The McGill Arctic Research Station (MARS) is located 8km inland at Expedition Fjord, Nunavut, on Central Axel Heiberg Island in the Canadian High Arctic (approximately 79º26'N, 90º46'W). Established in 1960, MARS is one of the longest-operating seasonal field research facilities in the high Arctic. The station consists of a small research hut, a cook house, and two temporary structures. MARS can comfortably accommodate up to twelve persons.
MARS provides access to glacier, ice cap, and polar desert environments. The surroundings are mountainous and glaciated. MARS has the longest continuous mass balance record for any high Arctic glacier (White Glacier). Some of the most detailed environmental information in the Arctic, including topographic map data, have been collected at this station.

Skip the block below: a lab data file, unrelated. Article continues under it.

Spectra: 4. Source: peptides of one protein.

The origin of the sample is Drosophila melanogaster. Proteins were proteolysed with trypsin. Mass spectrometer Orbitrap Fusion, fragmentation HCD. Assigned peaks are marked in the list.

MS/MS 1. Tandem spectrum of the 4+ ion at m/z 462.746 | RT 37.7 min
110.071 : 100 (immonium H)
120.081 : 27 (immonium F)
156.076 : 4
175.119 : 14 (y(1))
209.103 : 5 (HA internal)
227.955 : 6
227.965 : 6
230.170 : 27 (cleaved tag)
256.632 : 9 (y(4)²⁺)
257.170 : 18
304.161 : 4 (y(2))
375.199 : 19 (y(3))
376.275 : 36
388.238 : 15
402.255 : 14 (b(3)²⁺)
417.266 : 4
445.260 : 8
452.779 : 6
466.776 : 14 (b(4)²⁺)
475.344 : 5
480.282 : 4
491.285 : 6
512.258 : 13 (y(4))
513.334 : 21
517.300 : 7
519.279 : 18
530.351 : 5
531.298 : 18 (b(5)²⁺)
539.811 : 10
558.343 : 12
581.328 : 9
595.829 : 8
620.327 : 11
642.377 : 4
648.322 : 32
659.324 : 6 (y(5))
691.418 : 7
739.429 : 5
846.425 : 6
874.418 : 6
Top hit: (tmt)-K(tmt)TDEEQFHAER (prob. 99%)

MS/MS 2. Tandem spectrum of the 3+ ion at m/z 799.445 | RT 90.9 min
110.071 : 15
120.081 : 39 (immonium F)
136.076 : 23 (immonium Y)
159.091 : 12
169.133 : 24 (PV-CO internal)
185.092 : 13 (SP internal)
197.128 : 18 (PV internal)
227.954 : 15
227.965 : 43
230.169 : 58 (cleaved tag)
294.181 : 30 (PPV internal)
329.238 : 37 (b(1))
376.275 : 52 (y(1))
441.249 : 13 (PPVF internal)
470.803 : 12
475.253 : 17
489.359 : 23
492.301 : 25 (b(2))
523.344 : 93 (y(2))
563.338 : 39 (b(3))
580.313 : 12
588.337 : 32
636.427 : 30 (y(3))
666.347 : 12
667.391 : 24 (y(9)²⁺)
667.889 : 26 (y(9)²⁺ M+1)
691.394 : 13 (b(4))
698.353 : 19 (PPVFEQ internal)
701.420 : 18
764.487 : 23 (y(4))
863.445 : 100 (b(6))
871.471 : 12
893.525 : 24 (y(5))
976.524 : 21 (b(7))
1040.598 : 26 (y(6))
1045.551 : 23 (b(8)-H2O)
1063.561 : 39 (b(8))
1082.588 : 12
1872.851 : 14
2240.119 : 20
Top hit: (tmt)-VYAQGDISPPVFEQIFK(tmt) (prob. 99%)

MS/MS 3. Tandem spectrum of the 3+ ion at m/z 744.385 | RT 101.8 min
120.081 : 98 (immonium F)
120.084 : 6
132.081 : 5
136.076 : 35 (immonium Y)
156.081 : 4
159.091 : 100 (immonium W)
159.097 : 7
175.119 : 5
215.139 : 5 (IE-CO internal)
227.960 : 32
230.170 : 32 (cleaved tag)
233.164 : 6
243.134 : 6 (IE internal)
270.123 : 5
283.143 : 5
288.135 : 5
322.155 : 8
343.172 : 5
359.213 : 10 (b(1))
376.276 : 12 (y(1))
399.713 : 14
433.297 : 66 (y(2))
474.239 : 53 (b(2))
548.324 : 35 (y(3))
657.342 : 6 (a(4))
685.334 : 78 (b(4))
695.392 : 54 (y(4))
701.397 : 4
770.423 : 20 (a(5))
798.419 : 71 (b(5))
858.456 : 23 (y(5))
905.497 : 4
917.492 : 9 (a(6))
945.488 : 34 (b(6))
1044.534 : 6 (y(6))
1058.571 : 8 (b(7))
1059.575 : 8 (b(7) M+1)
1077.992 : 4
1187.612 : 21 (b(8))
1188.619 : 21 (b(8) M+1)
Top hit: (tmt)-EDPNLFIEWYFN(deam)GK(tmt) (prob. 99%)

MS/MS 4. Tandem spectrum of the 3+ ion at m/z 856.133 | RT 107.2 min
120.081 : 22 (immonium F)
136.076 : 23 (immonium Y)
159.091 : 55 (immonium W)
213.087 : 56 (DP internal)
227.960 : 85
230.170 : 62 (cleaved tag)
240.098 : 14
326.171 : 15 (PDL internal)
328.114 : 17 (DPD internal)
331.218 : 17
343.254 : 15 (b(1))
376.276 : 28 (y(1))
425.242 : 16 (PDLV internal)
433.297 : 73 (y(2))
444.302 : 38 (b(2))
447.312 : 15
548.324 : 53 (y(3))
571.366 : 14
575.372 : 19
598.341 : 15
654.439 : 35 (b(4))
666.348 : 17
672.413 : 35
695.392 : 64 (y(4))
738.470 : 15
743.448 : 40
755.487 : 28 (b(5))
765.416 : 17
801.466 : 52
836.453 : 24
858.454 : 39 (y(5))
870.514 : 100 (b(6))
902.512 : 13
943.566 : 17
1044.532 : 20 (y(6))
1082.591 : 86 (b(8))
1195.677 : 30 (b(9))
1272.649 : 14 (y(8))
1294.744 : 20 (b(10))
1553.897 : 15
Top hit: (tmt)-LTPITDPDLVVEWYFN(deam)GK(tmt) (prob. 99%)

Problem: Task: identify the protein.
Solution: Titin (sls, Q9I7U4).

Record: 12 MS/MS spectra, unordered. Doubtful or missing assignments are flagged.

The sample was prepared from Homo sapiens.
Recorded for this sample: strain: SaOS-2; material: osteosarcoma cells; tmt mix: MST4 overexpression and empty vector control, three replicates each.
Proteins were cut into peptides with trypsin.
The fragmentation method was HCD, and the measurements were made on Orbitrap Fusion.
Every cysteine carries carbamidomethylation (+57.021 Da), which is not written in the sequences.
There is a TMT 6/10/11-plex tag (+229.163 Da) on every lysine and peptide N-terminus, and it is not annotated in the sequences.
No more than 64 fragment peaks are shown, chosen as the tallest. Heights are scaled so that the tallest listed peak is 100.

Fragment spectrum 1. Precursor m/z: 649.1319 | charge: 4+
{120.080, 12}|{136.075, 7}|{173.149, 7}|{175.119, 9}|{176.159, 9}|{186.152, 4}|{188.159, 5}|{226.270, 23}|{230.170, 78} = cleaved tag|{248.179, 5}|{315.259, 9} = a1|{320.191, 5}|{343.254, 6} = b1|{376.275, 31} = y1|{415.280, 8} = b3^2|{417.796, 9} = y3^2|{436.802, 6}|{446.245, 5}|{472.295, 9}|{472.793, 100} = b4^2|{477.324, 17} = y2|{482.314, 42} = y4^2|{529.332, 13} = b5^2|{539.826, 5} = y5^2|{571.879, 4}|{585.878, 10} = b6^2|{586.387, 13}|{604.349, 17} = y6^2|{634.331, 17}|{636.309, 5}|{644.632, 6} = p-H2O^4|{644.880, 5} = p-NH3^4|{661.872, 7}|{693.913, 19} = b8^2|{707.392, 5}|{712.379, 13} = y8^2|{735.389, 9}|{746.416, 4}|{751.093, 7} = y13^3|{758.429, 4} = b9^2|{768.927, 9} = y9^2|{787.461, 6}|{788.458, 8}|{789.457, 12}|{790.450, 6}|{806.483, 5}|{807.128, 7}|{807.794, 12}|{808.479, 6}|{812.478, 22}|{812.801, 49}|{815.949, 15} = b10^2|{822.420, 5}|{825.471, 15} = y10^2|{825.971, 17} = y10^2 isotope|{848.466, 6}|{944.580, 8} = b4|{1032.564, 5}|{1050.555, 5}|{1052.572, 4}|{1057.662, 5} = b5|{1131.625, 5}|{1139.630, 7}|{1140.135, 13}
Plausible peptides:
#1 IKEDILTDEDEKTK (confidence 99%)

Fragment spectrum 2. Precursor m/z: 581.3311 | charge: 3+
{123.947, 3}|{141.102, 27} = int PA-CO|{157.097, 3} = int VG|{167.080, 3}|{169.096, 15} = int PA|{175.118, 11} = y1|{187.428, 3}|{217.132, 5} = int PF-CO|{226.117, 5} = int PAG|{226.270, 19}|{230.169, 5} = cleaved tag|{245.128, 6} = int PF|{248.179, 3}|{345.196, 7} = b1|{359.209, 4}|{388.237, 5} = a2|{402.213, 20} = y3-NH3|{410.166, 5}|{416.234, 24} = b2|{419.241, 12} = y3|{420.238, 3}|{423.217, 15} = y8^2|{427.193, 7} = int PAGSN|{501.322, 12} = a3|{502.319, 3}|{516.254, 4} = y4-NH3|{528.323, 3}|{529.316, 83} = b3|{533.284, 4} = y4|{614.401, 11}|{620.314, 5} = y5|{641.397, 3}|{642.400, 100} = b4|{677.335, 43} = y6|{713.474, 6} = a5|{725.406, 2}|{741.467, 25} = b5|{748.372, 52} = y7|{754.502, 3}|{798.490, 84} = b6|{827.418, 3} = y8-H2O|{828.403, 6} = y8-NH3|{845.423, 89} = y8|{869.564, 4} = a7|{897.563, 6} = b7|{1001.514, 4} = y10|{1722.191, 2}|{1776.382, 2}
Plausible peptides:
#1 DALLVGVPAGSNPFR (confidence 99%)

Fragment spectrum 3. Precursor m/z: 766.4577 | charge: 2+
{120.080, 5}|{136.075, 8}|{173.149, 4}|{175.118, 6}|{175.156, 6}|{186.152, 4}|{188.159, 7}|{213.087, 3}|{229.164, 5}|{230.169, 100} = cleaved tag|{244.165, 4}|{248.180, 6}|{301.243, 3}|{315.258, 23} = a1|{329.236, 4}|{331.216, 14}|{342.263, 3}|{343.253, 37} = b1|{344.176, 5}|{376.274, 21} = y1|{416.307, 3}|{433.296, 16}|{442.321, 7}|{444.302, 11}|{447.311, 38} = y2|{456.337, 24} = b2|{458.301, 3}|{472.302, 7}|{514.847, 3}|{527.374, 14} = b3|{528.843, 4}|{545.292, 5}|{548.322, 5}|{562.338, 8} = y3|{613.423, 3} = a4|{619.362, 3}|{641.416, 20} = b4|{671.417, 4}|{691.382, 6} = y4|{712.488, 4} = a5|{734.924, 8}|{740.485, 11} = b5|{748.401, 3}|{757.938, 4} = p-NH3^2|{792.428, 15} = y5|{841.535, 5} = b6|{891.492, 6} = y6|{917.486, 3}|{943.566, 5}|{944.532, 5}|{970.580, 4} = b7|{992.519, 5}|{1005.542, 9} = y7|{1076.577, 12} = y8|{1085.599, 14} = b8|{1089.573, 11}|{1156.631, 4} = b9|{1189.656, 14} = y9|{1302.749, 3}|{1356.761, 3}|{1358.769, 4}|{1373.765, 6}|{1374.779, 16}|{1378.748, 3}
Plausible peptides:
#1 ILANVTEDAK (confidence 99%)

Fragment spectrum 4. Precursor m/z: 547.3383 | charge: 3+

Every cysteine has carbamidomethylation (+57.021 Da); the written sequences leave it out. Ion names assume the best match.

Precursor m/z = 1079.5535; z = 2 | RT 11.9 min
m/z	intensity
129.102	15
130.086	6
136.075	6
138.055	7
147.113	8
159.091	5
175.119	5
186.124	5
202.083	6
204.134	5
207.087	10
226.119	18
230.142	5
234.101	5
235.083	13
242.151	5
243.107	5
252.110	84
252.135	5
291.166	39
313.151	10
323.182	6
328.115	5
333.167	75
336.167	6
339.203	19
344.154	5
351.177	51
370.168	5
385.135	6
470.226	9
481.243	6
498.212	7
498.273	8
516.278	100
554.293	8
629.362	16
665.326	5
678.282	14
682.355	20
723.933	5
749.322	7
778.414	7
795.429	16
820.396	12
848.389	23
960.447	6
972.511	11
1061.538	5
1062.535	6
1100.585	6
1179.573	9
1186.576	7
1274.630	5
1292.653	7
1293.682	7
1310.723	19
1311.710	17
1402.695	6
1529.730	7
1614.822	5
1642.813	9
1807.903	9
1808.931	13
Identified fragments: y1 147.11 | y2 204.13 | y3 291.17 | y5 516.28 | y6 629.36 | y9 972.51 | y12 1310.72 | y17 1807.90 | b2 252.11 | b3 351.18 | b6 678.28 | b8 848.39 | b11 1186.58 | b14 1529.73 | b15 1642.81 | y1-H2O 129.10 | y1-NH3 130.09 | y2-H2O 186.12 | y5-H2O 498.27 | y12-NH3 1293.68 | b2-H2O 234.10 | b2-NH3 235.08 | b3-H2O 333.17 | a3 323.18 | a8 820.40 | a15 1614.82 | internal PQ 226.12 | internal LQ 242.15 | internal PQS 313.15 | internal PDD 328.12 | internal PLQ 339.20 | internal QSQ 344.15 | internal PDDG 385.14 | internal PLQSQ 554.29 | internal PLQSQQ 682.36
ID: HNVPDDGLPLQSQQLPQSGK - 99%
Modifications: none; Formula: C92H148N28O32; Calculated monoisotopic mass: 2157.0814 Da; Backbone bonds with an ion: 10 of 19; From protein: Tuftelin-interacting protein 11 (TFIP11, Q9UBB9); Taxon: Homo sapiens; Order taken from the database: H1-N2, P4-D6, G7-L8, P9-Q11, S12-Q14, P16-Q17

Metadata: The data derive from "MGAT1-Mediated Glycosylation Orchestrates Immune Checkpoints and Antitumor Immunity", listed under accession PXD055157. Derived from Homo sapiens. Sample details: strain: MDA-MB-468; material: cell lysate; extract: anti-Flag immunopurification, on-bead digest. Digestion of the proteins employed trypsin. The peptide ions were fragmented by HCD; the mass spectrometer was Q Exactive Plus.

Current research activities include glaciology, climate change, permafrost hydrology, geology, geomorphology, limnology, planetary analogues, and microbiology.
Besides McGill, recent users have included other universities, NASA, the Polar Continental Shelf Project, the Geological Survey of Canada, and the Canadian Museum of Nature.